NEW YORK, NOV. 29 -- Two New York men alleged to be bookmakers and a former clerk at Salomon Brothers Inc. have been charged with being members of a major international gang that peddled stolen stocks and bonds, including securities that were taken at knifepoint in a record $550 million robbery in London in May.
The three were among 12 men indicted by a federal grand jury in Manhattan on Nov. 9 for conspiracy to distribute purloined U.S. and British securities. The indictment was unsealed and made public today.
The charges were the fruit of an 18-month FBI investigation, which was hampered by the gangland-style slaying in Houston in August of an alleged member of the ring who was cooperating with the authorities at the time.
The investigation began with inquiries into the theft of $7 million in securities from Salomon Brothers, a leading New York investment bank, in the spring of 1989.
Later, some of those charged with distributing the securities stolen from Salomon Brothers were also alleged to have conspired to sell Bank of England securities stolen from a money-broker's courier on May 2 in the biggest robbery ever in the London financial district.
The defendants face prison terms of five to 60 years and fines of up to $1.2 million on charges of transporting stolen property, aiding racketeering, extortion, money laundering, conspiracy and other crimes. Five of the 12 are still at large.
According to the indictment, former Salomon Brothers clerk Anthony J. Lama stole $7 million in securities to repay a gambling debt after the two alleged bookmakers, Robert R. Rosenfeld and Ted R. Ballison, threatened to kill him.
Lama, 36, of Staten Island, worked as a clerk in an office that processed securities transactions, until he was dismissed after the theft came to light. He was expected to turn himself in to authorities at his arraignment next Thursday and apparently is cooperating with prosecutors.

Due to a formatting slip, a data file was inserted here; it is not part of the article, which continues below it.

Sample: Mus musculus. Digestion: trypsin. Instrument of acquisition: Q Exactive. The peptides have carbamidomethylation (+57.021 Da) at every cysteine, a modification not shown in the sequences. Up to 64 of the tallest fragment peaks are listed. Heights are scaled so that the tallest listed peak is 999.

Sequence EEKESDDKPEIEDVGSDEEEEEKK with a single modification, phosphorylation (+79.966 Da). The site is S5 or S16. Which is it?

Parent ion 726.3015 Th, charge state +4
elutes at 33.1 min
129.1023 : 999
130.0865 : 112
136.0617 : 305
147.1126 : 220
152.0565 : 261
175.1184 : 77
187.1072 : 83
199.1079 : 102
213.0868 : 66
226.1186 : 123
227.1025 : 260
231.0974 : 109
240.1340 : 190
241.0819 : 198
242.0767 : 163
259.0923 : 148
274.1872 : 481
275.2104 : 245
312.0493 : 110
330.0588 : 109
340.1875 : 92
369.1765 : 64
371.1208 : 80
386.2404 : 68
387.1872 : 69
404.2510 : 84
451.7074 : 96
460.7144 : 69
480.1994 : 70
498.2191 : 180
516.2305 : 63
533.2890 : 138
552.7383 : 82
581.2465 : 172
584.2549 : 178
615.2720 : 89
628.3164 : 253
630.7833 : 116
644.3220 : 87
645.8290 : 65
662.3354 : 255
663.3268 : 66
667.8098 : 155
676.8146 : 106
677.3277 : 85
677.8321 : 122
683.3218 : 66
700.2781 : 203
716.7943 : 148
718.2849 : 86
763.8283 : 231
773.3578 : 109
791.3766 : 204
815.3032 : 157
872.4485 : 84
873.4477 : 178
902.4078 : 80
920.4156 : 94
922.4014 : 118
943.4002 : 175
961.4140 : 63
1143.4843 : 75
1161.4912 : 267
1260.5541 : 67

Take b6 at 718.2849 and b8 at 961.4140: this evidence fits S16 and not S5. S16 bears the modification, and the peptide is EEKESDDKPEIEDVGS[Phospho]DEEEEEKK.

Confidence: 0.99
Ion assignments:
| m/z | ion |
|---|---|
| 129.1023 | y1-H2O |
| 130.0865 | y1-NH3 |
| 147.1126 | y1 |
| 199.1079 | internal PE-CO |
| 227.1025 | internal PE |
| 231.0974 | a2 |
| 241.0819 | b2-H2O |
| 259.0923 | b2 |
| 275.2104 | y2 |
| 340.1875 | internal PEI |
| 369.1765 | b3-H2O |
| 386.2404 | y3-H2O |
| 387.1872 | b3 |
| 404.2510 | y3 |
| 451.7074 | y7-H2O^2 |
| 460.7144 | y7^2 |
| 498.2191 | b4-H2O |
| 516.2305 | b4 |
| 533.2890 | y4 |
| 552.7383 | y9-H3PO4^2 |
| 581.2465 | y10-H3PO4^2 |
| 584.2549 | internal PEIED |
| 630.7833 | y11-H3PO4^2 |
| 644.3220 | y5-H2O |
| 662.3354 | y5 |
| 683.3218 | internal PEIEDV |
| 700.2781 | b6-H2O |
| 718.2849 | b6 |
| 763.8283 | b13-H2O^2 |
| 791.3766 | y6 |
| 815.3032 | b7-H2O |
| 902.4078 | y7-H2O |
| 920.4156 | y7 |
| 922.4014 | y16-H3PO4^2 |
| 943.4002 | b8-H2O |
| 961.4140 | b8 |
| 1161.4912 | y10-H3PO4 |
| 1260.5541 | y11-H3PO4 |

The securities stolen from Salomon Brothers included bonds of the A&W Brands Holding Co. and notes of the New York Job Development Authority, the European Investment Bank and General Motors Acceptance Corp.
Sources said that most of the stolen securities had been recovered and that, in any case, Salomon Brothers was insured against their loss. Salomon Brothers declined to comment.
The alleged bookmakers, Rosenfeld, 46, of Woodbury, N.Y., and Ballison, 44, of Brooklyn, were arrested six days ago. They are being held without bail at the Metropolitan Correction Center here.
In addition to his alleged involvement in peddling the Salomon Brothers securities, Rosenfeld was charged with having attempted last July 31 to sell about $19 million of the stolen Bank of England securities to an undercover FBI agent posing as a narcotics dealer.
The indictment also charged W. Keith Cheeseman and Raymond Ketteridge with conspiring to sell the English securities, which included certificates of deposit and Treasury bills. Both defendants are in jail in Britain and are alleged by authorities there to be leading criminal figures.
The other defendants charged in the indictment were accused of playing various roles in selling or conspiring to sell the Salomon Brothers or British securities in Texas, Britain, the Netherlands, Belgium and Switzerland.
The investigation was clouded by the murder of John Mark Lee Osborne, who was found shot twice through the head in the back seat of a car in Houston in August. He was killed three weeks after he and Rosenfeld tried to sell stolen securities to the FBI agent.